COVID-19 patient receives ivermectin drug from Elmhurst Hospital after judge's order

The first dose of ivermectin was administered by Elmhurst Hospital Monday night, three days after a judge ordered the hospital to honor a family's request to treat their mother.

Some doctors say ivermectin is a highly effective COVID treatment, but it is not approved for that use by the FDA.

"[Elmhurst Hospital] basically just shut it out. They will not allow a doctor to use one of the world's safest medicines despite the increasing amounts of evidence to show that it's effective," said Dr. Pierre Kory of the Frontline COVID-19 Critical Care Alliance (FCCCA).

The hospital initially refused to give 68-year-old Nurije Fype the drug, in defiance of a judge's orders. But her daughter Desi Fype said on Monday night, they reversed course and allowed an outside doctor to come in and administer the drug to her mother.

The FCCCA has released several studies it says show overwhelming evidence that ivermectin has "large-magnitude benefits" when it comes to fighting COVID.

"All independent groups of scientists, all concluding the same thing: that the evidence suggests that it should be the standard of care," Dr. Kory said.


The family attorney told FOX 32 after one dose of ivermectin Monday night, Nurije Fype is already showing signs of improvement.

Desi Fype of Elmhurst fought for days to get doctors at Elmhurst Hospital to treat her mother with ivermectin. Nurije Fype is in a medically induced coma at the hospital. Late last week, a judge ordered the hospital to administer the drug to Fype, but the family and their lawyers say the hospital continued to refuse until Monday night.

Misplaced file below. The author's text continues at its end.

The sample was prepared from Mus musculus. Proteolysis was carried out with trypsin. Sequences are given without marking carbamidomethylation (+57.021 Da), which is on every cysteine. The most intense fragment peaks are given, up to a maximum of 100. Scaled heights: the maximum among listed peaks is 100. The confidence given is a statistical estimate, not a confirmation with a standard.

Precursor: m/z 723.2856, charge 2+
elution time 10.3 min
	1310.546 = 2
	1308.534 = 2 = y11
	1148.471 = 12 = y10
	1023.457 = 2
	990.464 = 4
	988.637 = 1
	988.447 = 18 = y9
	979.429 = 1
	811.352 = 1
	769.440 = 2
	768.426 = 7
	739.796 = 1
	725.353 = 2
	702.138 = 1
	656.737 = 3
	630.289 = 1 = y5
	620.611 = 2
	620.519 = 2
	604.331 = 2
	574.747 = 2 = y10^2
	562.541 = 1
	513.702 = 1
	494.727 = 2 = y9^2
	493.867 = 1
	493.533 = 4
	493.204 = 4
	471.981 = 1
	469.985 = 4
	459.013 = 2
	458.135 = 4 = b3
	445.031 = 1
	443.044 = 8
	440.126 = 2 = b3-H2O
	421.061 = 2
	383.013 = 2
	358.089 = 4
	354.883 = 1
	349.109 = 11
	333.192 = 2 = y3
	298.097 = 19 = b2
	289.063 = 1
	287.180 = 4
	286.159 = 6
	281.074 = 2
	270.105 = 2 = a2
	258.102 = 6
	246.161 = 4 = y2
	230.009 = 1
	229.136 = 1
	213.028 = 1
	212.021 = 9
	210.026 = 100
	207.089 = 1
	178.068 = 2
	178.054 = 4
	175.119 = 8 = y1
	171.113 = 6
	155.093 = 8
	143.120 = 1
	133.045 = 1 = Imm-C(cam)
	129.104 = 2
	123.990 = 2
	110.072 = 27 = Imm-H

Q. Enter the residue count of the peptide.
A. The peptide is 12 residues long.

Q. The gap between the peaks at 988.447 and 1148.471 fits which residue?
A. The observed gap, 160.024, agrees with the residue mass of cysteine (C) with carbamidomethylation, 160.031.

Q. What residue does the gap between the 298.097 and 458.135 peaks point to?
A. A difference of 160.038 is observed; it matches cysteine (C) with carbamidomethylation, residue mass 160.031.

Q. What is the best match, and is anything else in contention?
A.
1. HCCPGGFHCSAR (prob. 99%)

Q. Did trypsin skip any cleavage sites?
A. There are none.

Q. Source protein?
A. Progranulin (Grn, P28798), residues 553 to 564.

"We went to court," said Desi Fype. "We have a judge's order, so you have to comply with that."

"I think the judge's dismay and horror at what they're doing matches mine. It's inexcusable," said Dr. Kory. "They're behaving indefensibly when a woman's life is in the balance."

The FDA has a page on its website titled, "Why you should not use ivermectin to treat or prevent COVID-19." The page says the drug has only been approved at very specific doses to treat parasitic worms, and that it's dangerous at large doses.

For the second straight week, Elmhurst Hospital tells FOX 32 it still cannot comment on this story due to patient privacy regulations.